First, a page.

By Carol Tannenhauser
The fate of about 200 men experiencing homelessness who are currently being sheltered by the city at The Lucerne hotel on West 79th Street and Amsterdam Avenue, will soon be determined by a panel of five judges from the New York State Appellate Division.
“The decision should come in the next few weeks,” said Randy Mastro, the attorney fighting to allow the city to move the men to another hotel in the financial district. Michael Hiller, representing those who would have them stay, said, “This will be a precedent-setting case for New York City.”
But what will the precedent be? WSR talked to both attorneys by phone about their positions and the implications of the forthcoming decision.
“I think it would be a devastating precedent if homeless individuals could go to court to force the city to temporarily house them in the venue of their choice,” said Mastro (pictured at right). “The city needs the flexibility to be able to make these moves, even more so in a pandemic.”
”I argue against the dangerous precedent that would be set if we were to lose,” Hiller said, “namely, that a group of wealthy neighbors can hire a politically connected lawyer and forcibly evict homeless residents from their community.”
Mastro is politically connected. He was a deputy mayor under Giuliani. He freely admits that, on behalf of his clients, he wrote a letter to Mayor de Blasio and other city officials in late August, urging the mayor to do something about conditions relating to homelessness on the Upper West Side, which were unacceptable, he said, particularly around The Lucerne.
“Unbeknownst to me, the mayor himself went to visit the neighborhood, went to The Lucerne,” Mastro recalled, “and saw with his own eyes the conditions there, and announced at a press conference the following week that they were ‘not acceptable,’ and he was going to move the men.”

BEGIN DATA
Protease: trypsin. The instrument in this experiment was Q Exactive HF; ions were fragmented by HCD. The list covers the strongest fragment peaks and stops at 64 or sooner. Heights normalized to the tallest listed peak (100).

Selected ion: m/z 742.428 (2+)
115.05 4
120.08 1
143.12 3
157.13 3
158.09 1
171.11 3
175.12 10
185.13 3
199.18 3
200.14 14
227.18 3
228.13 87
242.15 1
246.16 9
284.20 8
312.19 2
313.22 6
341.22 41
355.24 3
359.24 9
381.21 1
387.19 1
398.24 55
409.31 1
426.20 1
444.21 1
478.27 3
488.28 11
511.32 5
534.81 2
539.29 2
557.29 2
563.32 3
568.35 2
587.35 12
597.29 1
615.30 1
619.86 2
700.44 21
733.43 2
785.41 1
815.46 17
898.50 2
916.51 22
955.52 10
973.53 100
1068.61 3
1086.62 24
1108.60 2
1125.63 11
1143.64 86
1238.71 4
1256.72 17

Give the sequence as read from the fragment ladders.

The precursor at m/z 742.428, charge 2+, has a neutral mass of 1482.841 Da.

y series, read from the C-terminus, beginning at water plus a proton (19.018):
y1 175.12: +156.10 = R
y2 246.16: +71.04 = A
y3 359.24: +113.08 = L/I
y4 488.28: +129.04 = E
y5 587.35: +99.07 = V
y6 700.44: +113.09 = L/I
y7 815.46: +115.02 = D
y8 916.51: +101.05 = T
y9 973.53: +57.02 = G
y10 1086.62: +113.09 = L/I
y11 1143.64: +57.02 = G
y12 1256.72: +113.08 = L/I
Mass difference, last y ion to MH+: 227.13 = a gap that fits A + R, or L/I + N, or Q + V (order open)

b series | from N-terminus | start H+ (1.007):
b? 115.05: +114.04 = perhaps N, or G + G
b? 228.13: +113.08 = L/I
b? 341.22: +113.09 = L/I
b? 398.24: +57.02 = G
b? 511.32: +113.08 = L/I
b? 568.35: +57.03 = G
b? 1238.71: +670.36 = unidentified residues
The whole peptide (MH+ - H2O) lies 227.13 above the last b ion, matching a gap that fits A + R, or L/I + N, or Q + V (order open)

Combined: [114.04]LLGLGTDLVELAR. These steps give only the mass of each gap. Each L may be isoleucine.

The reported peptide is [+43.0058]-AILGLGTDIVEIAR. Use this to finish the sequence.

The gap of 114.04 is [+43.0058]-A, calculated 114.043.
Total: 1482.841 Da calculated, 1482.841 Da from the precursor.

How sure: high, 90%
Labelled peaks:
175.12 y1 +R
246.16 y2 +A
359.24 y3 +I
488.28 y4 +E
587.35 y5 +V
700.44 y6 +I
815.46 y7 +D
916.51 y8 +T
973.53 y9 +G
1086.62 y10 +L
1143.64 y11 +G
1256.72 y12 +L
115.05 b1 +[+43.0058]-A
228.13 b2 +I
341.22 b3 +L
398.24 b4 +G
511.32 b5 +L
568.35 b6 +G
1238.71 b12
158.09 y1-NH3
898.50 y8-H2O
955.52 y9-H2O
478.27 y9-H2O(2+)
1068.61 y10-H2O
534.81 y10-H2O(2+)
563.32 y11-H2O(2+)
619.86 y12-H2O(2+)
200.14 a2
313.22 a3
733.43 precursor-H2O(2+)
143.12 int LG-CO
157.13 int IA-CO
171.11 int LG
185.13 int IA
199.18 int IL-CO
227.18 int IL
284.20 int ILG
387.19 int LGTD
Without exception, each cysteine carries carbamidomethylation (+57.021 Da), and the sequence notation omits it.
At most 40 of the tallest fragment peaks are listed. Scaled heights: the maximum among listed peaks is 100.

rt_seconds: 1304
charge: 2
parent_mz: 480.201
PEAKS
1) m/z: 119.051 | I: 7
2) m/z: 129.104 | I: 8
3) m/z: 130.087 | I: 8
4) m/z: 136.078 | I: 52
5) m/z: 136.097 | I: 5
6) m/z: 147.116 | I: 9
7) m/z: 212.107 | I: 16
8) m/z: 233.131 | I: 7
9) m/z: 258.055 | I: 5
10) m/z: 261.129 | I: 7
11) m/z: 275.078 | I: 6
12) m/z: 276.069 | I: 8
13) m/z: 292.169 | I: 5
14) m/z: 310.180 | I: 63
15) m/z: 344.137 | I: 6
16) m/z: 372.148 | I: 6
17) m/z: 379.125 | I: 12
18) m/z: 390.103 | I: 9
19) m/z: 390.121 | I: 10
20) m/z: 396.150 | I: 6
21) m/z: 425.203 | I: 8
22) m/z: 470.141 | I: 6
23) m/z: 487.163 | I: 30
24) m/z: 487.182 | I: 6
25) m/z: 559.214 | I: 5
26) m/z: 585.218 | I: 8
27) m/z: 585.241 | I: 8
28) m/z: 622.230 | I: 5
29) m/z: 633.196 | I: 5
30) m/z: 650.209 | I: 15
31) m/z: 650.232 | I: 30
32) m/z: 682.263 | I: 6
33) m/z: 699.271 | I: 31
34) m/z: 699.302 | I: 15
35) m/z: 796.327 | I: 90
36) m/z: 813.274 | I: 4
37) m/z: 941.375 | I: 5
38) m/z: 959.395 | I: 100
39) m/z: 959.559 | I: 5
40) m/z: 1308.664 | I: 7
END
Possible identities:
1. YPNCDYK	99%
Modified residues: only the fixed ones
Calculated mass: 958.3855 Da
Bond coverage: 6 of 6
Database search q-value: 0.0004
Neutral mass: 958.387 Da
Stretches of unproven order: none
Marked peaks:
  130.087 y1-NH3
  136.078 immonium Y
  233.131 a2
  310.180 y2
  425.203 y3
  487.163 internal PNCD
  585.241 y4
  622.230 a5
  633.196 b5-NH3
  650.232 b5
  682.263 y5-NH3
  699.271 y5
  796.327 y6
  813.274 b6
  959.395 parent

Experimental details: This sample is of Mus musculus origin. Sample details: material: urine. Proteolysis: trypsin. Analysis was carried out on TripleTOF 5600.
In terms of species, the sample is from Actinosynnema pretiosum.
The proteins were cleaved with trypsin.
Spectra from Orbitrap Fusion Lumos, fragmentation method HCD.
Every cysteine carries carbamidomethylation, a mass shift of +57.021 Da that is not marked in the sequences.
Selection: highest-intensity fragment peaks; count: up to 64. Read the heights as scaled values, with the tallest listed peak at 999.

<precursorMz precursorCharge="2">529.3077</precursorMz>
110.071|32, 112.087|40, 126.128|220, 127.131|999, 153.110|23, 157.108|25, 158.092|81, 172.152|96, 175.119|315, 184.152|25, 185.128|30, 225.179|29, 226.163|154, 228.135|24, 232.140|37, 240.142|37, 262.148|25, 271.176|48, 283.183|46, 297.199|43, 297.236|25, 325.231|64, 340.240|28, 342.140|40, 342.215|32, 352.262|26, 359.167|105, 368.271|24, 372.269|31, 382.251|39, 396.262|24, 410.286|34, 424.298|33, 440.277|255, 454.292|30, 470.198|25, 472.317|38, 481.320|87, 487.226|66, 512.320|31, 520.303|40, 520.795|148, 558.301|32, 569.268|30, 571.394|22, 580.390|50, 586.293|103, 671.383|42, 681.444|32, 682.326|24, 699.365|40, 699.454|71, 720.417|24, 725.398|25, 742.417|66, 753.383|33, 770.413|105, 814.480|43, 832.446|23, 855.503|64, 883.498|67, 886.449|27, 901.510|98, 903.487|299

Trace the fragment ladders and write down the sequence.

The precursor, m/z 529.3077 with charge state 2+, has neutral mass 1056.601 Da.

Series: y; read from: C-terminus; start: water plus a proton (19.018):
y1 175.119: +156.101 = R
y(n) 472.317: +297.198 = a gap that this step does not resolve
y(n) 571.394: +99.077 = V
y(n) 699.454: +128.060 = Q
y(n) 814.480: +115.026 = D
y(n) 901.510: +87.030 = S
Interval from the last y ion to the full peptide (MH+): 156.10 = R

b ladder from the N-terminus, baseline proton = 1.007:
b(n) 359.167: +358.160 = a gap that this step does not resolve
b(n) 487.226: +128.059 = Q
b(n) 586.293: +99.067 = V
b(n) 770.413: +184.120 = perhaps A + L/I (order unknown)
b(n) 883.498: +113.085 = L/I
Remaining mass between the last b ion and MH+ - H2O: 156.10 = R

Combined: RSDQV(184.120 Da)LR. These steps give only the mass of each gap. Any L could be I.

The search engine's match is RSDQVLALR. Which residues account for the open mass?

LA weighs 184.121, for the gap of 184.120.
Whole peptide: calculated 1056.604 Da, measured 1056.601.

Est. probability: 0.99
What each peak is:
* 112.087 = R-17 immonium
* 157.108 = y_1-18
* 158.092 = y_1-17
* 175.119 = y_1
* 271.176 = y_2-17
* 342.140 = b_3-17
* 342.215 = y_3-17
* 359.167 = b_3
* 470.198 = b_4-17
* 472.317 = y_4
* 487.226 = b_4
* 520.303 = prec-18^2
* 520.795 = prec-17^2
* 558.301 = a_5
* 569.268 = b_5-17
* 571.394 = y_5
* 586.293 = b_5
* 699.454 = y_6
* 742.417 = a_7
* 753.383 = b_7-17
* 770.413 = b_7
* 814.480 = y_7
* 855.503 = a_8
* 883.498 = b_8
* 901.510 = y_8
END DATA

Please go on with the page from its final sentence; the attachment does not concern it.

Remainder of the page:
Hiller (right) argues that it was an “irrational, arbitrary, and capricious” decision, which violates his clients’ 5th and 14th Amendments rights, involving due process. “People think due process means you have a right to a trial,” he said. “Due process also means you have a right to be free of irrational, capricious, and arbitrary decision making.”
“Ridiculous,” Mastro responded. “This isn’t a matter of constitutional rights. This is a question of the City having the legal authority and discretion, during a pandemic, to determine where it is most appropriate to house the homeless. The city has the right by state law, city law, and by executive order to do so.”
“We aren’t saying that homeless residents get to pick where they live,” Hiller said. “We are saying that when the mayor is using emergency powers, as he is during the pandemic, he must do so in way that is rational. Our position is the decision here was made for purely political reasons.”
“He went to the Lucerne and the neighborhood, saw what was going with his own eyes, and made a decision,” Mastro repeated. “What could be more rational than that?”
There are good reasons justifying both sides of the argument. On the side of moving the men, according to Mastro, the downtown hotel is a “more appropriate and safer facility,” where each man would have his own room, as opposed to being doubled up in The Lucerne, and where there is more space for recreation and socializing. The men’s health, addiction, and psychiatric services are also only 10 blocks away, whereas they are over 100 blocks from The Lucerne.
On the side of keeping the men at The Lucerne: there’s been a turnaround after a rough start, due largely to the efforts of community groups, local nonprofits, elected officials, and individuals, who have reached out and supported these new neighbors, with kindness, services, and, even, jobs. Though the transitional month was rocky, the men now appear to be integrated into the neighborhood — with the occasional, publicized upset. Moving them would cause “irreparable harm,” Hiller said.
“We should be using The Lucerne as a model for the city,” he added. “I’m not talking about how it started out. I’m talking about how it has become a public/private partnership. It shows what we can do if we work together.”
On that note, since October, when Hiller filed his lawsuit, 54 residents of The Lucerne have transitioned to permanent housing, he said. That is, after all, the point.
“I genuinely believe that the city is expediting the transition process to moot the lawsuit,” Hiller said. “Two out of three of my clients were transitioned into permanent housing. If that’s what motivates the city to end homelessness, I’ll sue the city every day.”
Hiller also said that if the court rules in the city’s favor, his side won’t appeal. It would make no sense, he explained, as the men would have already been moved, and The Lucerne will have been closed.
“This is it,” he said.